Josh Ethan Johnson photographs the wholesome revelry of a fading tradition.
Long before the Milly Rock, the Dougie, Whip/Nae Nae, and countless Fornite crazes, there was the “Dixie Style to an Ocean Wave,” “Spin Chain and Exchange the Gears,” and “Anything and Spread.” Knowledge of these moves was obtained at IRL events called square dances, town affairs where American coeds of all ages danced to live fiddlers, and “callers” (A.K.A. the MCs of the fiesta) cued up the dance moves in rapid succession. The events provided the puritanical public the tantalizing opportunity to graze selected clothed body parts of the opposite sex.
Square dancing really took off in the 1920s when business magnate and notorious antisemite Henry Ford spent a small fortune to promote it in order to combat the now fevered jazz dance craze, which he saw as a Jewish-lead attempt to corrupt the morality of the American public. The dance then went as viral as things could pre-internet. Schools began to teach it in gym class. 28 states made it their official state dance. A century later, if you’re on the right mailing list, or run in certain 80-year-old-plus circles, you can still attend one of these unironic folk traditions, like Knothead Jamboree in Montana, and see this all in practice.
For the past 64 consecutive Labor Day weekends, dancers from the four states surrounding Montana have made a pilgrimage to Yellowstone to do one thing: dosey doe. The Knothead Jamboree is where people reunite with old pals, show off their new matching duds, and hunker down for a weekend-long party filled with dancing and workshops. There is no competition, and, amazingly, this celebration of the folk art still maintains the long-standing American square dance tradition of being completely dry and tobacco-free. Can you imagine? Not a drop of booze or whippet in sight.
Like many American traditions that originated in Europe, square dance’s history has some unfortunate associations with racism and xenophobia. Attempts to nationalize square dancing through legislation were full of language about preserving “our true American heritage,” and were justifiably condemned by African-American and Native American communities. (Ironically, some credit black American slaves for adding the call-and-response element to square dance.) And while all but a few of this year’s Knothead Jamboree attendees were white, people seemed more interested in cutting a rug than firing up their Walmart-brand tiki torches. It seemed that as long as you knew a few “calls” and paid the cover, you were welcome to hoedown. The crowd did gasp when pro-caller Charlie Robertson announced that the next song was going to be a “rap song.” However, when his Weird Al-inspired parody of Tag Team’s “Whoomp (There It Is)” turned into the still-hip hop beat-driven “Whose Square It is,” everyone got down as though it were fiddle on full blast.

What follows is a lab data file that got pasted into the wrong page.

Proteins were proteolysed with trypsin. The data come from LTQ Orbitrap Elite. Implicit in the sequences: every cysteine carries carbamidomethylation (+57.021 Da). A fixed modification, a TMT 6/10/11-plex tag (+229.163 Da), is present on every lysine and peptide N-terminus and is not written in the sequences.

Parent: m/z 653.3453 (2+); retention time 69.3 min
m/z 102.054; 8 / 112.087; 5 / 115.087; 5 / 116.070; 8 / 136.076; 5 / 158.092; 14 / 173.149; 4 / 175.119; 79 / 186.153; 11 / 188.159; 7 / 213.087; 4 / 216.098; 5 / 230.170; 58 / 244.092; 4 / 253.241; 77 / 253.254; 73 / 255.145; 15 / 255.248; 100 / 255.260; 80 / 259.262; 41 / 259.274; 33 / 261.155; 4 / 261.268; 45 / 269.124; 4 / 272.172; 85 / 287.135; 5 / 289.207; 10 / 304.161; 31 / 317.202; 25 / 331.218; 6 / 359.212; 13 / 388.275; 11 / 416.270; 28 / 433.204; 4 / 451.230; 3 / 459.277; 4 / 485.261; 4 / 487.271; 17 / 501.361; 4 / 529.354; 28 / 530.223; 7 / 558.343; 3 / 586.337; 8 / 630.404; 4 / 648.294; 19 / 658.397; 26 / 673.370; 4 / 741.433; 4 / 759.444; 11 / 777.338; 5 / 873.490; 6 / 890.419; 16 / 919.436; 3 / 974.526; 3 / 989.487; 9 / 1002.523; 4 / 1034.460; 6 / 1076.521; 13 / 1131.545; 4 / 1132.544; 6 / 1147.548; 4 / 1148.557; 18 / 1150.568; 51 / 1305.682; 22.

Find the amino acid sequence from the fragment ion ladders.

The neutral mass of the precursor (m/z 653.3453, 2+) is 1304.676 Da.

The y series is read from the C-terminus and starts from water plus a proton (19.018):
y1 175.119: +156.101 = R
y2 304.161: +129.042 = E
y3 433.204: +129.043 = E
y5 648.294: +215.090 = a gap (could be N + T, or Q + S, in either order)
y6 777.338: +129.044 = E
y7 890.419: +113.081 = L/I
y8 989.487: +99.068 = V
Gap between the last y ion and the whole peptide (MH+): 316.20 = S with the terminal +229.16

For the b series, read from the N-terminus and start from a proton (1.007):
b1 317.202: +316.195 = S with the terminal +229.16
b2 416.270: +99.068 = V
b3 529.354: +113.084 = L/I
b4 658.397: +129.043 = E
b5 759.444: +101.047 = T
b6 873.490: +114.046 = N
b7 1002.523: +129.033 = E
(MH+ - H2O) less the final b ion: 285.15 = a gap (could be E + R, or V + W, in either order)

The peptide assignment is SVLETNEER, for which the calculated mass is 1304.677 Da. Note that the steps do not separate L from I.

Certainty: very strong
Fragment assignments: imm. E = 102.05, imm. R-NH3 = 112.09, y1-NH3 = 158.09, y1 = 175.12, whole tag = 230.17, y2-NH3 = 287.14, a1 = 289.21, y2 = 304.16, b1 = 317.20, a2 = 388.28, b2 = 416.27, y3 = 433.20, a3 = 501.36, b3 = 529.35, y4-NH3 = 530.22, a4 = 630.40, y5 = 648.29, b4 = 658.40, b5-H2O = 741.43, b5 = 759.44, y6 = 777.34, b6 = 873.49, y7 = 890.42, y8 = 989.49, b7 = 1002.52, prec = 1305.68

The backdrop for the past 50 years of this event has been the Union Pacific Dining Hall, the architectural crown jewel of the small town of West Yellowstone. 25 years ago, the event saw record crowds with 1,000 dancers, some spilling out into the lawn to find space to promenade. Numbers have been on a slow decline since, with 250 people attending in 2018. (In 2018, just over 4,000 people attended the National Square Dance Convention.) The event organizers are doing what they can to keep this dwindling event alive. This year, they dropped serious coin to secure hotshot caller Robertson and his silver-tongued colleagues Mary and Bob Townsend-Manning. Despite the celeb talent, attendance fell to 175 paid dancers, worrying organizers this may be the event’s last days.
Who are “Knotheads”? Where does the word come from? A few clues are found in the word’s origins. In the Woody Woodpecker saga, Woody had a nephew named Knothead. He was a smartass who stirred up plenty of mischief with his sister, Splinter. Webster’s definition is: “dull-witted blunderer: dumbell, simpleton.” In square dance, there are always four couples needed to form one dance square. As a way to follow the correct calls, two couples are referred to as “heads” of the square and the other two are “sides.” The “side” couples, by default, are not heads or “Knotheads.” It seems this use was an old cowboy’s play on words mixed with a healthy dose of self-deprecating humor. Nowadays, the word takes on a new meaning: dedication. To be considered a “Knothead,” you have to travel over 100 miles to attend the event and many come from much further.
“Having fun one square at a time” is the event’s punny subheader, suggesting a simpler time. a time when sober people could find enjoyment from doing something as simple as dancing. For Knothead Jamboree, the question remains if anything can be done to breathe a new life into this fading tradition. If organizers were to take cues from other successful dance parties, they’d betray the very foundations of wholesome sobriety upon which the tradition was built. Square dance might have a much heavier rotation of air horns, bottle service, MDMA, and skirts cut above the knee. Until then, we’ll see if culture’s flirtation with folk tradition catches up and surpasses the worshiping of all things modern.